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Environmental impacts of oil production on soil, bedrock, and vegetation at the U.S. Geological Survey Osage-Skiatook Petroleum Environmental Research site A, Osage County, Oklahoma

Environmental Geosciences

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DOI: 10.1306/eg.09280404030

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Abstract

The U.S. Geological Survey is investigating the impacts of oil and gas production on soils, groundwater, surface water, and ecosystems in the United States. Two sites in northeastern Oklahoma (sites A and B) are presently being investigated under the Osage-Skiatook Petroleum Environmental Research project. Oil wells on the lease surrounding site A in Osage County, Oklahoma, produced about 100,000 bbl of oil between 1913 ard 1981. Prominent production features on the 1.5-ha (3.7-ac) site A include a tank battery, an oil-filled trench, pipelines, storage pits for both produced water and oil, and an old power unit. Site activities and historic releases have left open areas in the local oak forest adjacent to these features and a deeply eroded salt scar downslope from the pits that extends to nearby Skiatook Lake. The site is underlain by surficial sediments comprised of very fine-grained eolian sand and colluvium as much as 1.4 m (4.6 ft) thick, which, in turn, overlie flat-lying, fractured bedrock comprised of sandstone, clayey sandstone, mudstone, and shale. A geophysical survey of ground conductance and concentration measurements of aqueous extracts (1:1 by weight) of core samples taken in the salt scar and adjacent areas indicate that unusual concentrations of NaCl-rich salt are present at depths to at least 8 m (26 ft) in the bedrock; however, little salt occurs in the eolian sand. Historic aerial photographs, anecdotal reports from oil-lease operators, and tree-ring records indicate that the surrounding oak forest was largely established after 1935 and thus postdates the majority of surface damage at the site. Blackjack oaks adjacent to the salt scar have anomalously elevated chloride (>400 ppm) in their leaves and record the presence of NaCl-rich salt or salty water in the shallow subsurface. The geophysical measurements also indicate moderately elevated conductance beneath the oak forest adjoining the salt scar. Copyright ?? 2005. The American Association of Petroleum Geologists/Division of Environmental Geosciences. All rights reserved.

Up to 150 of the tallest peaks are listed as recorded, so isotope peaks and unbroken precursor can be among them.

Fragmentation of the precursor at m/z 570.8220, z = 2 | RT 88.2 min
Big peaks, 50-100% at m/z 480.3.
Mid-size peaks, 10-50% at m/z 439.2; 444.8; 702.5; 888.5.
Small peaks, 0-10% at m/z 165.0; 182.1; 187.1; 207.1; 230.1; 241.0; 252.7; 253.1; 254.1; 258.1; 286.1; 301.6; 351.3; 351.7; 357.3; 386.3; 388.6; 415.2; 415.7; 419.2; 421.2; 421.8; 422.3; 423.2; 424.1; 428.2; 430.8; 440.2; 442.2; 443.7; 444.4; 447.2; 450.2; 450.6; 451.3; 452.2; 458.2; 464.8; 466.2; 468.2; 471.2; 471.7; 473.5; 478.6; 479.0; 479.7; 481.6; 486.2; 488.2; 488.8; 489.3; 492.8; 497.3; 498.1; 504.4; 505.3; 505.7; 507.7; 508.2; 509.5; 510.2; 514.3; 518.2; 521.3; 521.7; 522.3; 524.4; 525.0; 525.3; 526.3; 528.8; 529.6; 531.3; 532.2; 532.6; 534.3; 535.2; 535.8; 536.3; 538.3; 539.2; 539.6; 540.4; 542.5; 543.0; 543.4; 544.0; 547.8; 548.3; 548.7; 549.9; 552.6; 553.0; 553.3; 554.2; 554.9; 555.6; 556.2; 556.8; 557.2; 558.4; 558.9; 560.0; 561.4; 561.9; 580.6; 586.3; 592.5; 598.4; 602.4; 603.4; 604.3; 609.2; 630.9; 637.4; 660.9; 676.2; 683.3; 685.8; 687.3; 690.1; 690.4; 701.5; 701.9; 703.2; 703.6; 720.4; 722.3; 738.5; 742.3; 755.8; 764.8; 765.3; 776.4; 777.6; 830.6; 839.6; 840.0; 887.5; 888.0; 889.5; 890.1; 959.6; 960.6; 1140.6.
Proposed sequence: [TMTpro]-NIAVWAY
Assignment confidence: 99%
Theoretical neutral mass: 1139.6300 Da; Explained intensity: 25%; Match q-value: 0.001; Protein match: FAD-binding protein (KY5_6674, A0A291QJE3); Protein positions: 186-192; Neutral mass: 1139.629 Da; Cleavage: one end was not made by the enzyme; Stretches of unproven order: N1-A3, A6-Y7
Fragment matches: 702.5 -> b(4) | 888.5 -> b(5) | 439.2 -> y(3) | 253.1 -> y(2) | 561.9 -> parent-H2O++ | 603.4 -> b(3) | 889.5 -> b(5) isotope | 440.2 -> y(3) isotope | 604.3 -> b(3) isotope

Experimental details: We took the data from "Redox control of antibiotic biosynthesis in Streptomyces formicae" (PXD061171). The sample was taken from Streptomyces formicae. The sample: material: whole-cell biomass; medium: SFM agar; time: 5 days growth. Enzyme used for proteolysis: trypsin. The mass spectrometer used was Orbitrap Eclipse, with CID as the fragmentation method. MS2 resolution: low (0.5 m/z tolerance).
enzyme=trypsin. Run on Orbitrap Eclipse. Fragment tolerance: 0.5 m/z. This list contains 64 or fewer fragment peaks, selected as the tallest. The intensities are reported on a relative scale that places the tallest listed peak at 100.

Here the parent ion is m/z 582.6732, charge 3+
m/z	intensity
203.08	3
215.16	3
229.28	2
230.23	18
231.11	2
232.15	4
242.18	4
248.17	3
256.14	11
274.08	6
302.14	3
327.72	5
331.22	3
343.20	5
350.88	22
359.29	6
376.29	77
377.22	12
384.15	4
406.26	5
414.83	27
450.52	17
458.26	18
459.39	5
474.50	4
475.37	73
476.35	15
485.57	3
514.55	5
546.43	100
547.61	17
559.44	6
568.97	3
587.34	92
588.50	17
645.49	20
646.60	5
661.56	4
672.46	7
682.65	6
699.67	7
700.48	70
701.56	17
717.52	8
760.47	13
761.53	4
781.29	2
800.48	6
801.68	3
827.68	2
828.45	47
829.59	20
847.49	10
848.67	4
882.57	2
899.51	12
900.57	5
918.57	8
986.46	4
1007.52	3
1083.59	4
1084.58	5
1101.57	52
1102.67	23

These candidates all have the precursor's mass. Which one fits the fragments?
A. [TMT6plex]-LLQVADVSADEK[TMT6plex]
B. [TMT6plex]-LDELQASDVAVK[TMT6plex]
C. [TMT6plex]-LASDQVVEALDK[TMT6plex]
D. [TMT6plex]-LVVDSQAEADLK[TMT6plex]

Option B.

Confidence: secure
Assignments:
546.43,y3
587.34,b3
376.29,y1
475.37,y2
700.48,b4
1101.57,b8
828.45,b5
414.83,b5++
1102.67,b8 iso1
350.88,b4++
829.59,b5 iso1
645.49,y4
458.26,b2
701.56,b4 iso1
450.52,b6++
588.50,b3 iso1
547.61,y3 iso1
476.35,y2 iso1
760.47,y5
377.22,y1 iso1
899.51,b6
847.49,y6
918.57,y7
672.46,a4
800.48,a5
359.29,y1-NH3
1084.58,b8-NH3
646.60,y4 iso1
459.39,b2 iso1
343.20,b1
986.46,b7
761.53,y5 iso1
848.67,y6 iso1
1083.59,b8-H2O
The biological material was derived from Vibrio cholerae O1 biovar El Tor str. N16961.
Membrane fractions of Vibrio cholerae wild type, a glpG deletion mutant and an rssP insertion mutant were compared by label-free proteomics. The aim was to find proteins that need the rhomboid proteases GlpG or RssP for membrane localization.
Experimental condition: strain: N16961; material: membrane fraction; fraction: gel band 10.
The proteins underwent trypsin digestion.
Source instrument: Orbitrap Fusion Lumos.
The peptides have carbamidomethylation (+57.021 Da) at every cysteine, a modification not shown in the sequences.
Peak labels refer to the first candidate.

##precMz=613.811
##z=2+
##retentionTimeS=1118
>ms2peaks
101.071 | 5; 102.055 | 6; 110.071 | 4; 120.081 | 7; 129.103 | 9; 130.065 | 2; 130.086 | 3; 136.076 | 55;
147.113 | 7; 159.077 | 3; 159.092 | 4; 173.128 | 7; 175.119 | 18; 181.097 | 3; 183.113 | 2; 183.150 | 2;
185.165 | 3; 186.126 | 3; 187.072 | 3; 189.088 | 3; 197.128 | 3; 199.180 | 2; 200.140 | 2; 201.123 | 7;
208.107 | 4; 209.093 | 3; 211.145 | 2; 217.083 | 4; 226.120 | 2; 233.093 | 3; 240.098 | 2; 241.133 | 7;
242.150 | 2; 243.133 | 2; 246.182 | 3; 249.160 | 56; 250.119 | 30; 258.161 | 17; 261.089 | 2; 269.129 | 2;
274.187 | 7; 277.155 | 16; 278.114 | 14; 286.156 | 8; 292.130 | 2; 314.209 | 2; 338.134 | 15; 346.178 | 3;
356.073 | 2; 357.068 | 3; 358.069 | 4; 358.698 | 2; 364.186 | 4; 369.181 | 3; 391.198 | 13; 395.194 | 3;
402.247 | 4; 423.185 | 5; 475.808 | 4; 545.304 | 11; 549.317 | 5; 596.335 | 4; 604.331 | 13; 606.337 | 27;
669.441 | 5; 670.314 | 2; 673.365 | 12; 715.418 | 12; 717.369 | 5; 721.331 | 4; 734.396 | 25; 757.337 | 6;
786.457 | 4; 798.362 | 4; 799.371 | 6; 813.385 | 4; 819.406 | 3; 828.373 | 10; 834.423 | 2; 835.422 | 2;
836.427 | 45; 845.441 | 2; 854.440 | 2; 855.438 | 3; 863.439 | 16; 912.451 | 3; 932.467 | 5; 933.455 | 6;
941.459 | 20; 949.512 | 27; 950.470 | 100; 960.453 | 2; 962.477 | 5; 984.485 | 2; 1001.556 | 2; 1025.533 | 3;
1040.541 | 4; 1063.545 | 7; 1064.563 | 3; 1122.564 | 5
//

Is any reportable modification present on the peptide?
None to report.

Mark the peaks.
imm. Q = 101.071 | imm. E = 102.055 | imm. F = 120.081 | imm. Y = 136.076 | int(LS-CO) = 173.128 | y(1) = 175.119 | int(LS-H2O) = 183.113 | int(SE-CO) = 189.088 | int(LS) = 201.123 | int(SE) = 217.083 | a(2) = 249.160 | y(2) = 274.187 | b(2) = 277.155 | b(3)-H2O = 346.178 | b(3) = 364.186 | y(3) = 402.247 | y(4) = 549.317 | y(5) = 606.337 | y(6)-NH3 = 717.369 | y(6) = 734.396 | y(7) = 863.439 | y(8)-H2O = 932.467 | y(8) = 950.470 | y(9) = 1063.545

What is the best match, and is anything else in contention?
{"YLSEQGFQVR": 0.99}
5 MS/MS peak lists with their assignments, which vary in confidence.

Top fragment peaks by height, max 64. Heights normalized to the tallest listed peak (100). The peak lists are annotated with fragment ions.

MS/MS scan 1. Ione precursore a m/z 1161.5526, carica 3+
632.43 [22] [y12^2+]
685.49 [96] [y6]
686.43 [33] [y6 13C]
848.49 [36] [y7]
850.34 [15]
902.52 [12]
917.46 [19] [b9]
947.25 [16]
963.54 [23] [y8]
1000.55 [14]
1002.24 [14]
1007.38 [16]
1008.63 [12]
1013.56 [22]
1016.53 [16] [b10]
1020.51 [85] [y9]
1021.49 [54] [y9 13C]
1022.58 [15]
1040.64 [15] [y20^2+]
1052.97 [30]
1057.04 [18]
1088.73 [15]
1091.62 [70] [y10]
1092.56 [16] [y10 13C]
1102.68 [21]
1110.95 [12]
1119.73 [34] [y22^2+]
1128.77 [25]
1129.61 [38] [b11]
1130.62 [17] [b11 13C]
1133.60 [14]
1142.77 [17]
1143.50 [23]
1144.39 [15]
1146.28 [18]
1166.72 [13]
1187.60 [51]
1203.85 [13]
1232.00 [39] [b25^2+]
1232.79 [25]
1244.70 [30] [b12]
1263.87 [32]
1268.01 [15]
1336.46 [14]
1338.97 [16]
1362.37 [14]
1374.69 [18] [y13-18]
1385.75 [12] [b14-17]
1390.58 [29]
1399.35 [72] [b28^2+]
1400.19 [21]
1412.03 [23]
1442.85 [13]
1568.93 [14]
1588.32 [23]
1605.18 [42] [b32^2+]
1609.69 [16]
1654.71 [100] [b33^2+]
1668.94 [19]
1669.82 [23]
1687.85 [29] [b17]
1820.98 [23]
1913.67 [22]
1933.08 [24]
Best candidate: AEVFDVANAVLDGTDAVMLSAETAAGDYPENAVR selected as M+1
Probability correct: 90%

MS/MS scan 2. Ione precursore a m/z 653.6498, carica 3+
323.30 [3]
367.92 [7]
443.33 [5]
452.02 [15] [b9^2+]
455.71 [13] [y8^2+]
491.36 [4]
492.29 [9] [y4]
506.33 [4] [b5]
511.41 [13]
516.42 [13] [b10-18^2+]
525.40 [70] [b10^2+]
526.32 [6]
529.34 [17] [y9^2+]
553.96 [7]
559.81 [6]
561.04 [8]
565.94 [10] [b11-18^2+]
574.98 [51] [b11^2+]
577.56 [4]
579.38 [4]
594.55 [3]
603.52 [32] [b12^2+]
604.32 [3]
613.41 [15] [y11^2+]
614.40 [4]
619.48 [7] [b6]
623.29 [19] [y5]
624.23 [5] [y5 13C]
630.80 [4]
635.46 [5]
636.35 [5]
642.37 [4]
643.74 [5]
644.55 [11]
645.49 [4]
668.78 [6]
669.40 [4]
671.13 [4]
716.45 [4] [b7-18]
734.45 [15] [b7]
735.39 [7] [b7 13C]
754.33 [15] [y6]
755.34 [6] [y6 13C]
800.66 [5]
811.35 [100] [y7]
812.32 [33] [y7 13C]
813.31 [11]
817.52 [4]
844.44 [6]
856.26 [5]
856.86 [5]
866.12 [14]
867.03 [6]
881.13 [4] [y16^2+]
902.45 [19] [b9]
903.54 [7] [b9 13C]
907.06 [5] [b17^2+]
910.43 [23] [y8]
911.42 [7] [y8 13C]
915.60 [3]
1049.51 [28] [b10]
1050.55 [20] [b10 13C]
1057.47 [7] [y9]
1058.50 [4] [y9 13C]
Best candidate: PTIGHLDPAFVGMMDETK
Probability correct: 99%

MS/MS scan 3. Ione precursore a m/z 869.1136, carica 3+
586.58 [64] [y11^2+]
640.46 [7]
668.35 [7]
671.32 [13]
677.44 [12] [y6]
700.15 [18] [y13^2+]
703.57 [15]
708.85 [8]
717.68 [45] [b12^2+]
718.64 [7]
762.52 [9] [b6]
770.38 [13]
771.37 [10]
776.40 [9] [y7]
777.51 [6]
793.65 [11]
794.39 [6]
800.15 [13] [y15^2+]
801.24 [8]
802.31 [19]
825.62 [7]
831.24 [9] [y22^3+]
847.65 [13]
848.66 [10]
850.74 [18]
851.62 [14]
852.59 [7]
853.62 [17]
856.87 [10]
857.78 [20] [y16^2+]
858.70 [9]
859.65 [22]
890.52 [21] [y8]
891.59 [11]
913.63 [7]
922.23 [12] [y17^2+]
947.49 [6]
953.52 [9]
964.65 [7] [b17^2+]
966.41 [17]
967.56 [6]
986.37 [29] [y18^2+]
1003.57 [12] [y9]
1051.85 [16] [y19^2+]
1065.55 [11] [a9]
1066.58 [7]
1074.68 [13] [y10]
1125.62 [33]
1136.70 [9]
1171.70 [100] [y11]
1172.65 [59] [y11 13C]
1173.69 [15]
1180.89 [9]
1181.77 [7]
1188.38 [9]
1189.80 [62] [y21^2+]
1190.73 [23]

Additional Publication Details

Publication type:
Article
Publication Subtype:
Journal Article
Title:
Environmental impacts of oil production on soil, bedrock, and vegetation at the U.S. Geological Survey Osage-Skiatook Petroleum Environmental Research site A, Osage County, Oklahoma
Series title:
Environmental Geosciences
DOI:
10.1306/eg.09280404030
Volume
12
Issue:
2
Year Published:
2005
Language:
English
Larger Work Type:
Article
Larger Work Subtype:
Journal Article
Larger Work Title:
Environmental Geosciences
First page:
73
Last page:
87
Number of Pages:
15